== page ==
A Letter To My Child's Therapist

A Letter To My Child's Therapist

A Letter to My Child’s Therapist

I appreciate your lovely and kind nature, yet our relationship feels emotionally grueling and exhausting. I suspect that you feel the same as me, though I can only speak for myself as momma and for my son, as patient. I feel your occasional frustration and hear the undercurrent of annoyance in your words; I don’t blame you, we are alike in that we work tirelessly for progress, yet after the hour, he goes home with me. You bring skills and thoughts and expectations to the isolated table where I sit, simultaneously willing and unwilling, awaiting the next course that some days feels like anchovies and other days, is delectable Peaches Foster. Due to the inconsistent nature of these therapy sessions, through no fault of your own, I am left unsure and nervous, a parent that is not admittedly warm, easy or flexible. I want to be, but it is so hard and I want you to understand my feelings of helplessness.

Our historical commitment to therapy has been nothing short of superb, nearly two years in the making for over a half dozen weekly appointments of speech, physical, and occupational therapy visits. Some of you come to our house with your bag of tricks, the nursery at Thursday’s Bible Study and our nanny share arrangement. We also find others of you at the local hospital’s pediatric therapy center. We have flat logged some time, money and energy in the business of therapy and we are diligent in our commitment, but it is truthfully so tiring. When I see my son greet you at our door with a wide smile or rush down the long hall to greet you, my heart leaps and I think to myself. This.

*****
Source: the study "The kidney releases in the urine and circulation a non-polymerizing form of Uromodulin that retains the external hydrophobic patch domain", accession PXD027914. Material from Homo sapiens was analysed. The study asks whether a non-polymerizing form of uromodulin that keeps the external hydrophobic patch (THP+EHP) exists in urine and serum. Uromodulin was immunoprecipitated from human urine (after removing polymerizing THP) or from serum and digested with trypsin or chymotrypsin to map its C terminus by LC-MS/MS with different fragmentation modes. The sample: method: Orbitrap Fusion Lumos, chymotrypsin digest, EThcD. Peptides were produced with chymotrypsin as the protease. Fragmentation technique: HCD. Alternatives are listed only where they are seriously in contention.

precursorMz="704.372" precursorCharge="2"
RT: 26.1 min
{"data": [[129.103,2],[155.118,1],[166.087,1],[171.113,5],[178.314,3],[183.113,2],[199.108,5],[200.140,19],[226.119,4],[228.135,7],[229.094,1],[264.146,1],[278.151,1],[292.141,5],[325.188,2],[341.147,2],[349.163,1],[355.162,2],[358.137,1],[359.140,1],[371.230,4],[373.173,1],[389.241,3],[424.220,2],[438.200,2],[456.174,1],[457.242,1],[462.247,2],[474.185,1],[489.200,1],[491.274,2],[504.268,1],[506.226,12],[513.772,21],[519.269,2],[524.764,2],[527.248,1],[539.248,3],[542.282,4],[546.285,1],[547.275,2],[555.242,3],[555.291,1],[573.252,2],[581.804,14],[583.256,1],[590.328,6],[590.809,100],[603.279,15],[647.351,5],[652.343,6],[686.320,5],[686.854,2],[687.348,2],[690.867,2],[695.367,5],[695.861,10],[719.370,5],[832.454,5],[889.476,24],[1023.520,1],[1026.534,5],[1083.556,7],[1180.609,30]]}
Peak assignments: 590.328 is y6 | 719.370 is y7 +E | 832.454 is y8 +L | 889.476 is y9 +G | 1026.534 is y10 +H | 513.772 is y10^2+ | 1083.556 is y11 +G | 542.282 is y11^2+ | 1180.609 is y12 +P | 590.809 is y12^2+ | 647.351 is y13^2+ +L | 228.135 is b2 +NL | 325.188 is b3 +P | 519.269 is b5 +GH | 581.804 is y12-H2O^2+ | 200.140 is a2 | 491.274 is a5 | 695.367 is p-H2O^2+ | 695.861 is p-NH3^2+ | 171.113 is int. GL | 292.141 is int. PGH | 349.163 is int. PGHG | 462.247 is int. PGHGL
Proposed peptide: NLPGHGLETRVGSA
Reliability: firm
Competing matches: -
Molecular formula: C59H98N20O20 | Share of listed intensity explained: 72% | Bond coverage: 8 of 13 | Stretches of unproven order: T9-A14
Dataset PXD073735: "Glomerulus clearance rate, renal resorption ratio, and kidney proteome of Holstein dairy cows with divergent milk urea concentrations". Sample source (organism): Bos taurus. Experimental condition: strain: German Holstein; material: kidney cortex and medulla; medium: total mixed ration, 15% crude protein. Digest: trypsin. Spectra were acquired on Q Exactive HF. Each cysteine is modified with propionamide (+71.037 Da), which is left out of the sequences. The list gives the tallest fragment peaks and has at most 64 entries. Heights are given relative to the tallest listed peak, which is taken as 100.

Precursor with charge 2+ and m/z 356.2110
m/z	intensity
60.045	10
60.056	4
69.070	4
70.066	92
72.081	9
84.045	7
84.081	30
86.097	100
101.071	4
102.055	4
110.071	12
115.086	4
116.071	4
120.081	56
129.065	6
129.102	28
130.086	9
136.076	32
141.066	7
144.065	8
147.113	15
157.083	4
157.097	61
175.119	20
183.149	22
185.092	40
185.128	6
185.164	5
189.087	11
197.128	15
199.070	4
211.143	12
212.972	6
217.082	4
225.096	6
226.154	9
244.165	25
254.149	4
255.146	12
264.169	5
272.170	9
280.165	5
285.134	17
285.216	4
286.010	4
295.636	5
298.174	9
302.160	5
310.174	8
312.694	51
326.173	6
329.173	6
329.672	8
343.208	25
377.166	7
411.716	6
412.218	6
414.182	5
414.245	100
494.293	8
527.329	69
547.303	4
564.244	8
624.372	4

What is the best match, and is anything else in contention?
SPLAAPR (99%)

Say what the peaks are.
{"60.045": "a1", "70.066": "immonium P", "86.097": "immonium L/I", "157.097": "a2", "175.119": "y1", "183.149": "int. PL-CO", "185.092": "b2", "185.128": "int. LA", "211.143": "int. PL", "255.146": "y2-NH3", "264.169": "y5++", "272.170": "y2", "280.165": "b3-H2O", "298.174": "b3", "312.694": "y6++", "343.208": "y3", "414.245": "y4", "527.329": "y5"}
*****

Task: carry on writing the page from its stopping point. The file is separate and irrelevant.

It’s not just the complicated scheduling that makes me occasionally grumpy, but also the ability to juggle the multiple daily sessions, for me and Amos. Many mornings I rouse Amos from his cozy crib, strap him in the car seat, and haul him into therapy, sleepy, in his pajamas, eating a piece of toast and weary of puzzles and Mr. Potato Head. He gets tired and worn out and sometimes feels the love more than other times. While he adores you most days, sometimes he is barely tolerant. Sheepishly, I have a tendency to be the same way.

To me, the scripted therapy sessions are an emotional dance between the three of us. It may seem for you to imagine how these sessions could be emotionally draining for parents, but they take their tole in ways I never could have imagined. To usher your child in for reworking feels like a daily rite of passage that conjures up images in my feeble mind of the primal offering of a sacrifice. Sitting in that waiting room is sometimes profoundly sad and hard and brings out the fierce in the mama bear that can shock even myself. I await your return, overly sensitive, beyond reasonable measure and am quick to defend, explain, and pounce when your words or queries travel to my ear and imtely seem faulty.

It is me, I know usually, but not always. You get tired too and I’m sure it is frustrating to work hard with an often disagreeable non verbal toddler day after day, week after week, month after month, and now year after year. I feel like you dance with us but seem unaware of the secret behind the mother volcano you encounter each day and I can’t blame you. I haven’t done a good job in explaining the intricacies of my heart and you deserve my best transparency though perhaps you are tired of me and my talking and just want to do your job. As an early interventionist, I had no idea what was whirring in the minds of parents; terrible tornadic activity is the closest way I can describe my welling of emotions and the simultaneous suppression of anger, tears, helplessness. Even in moments of joy, therapy is a hardship.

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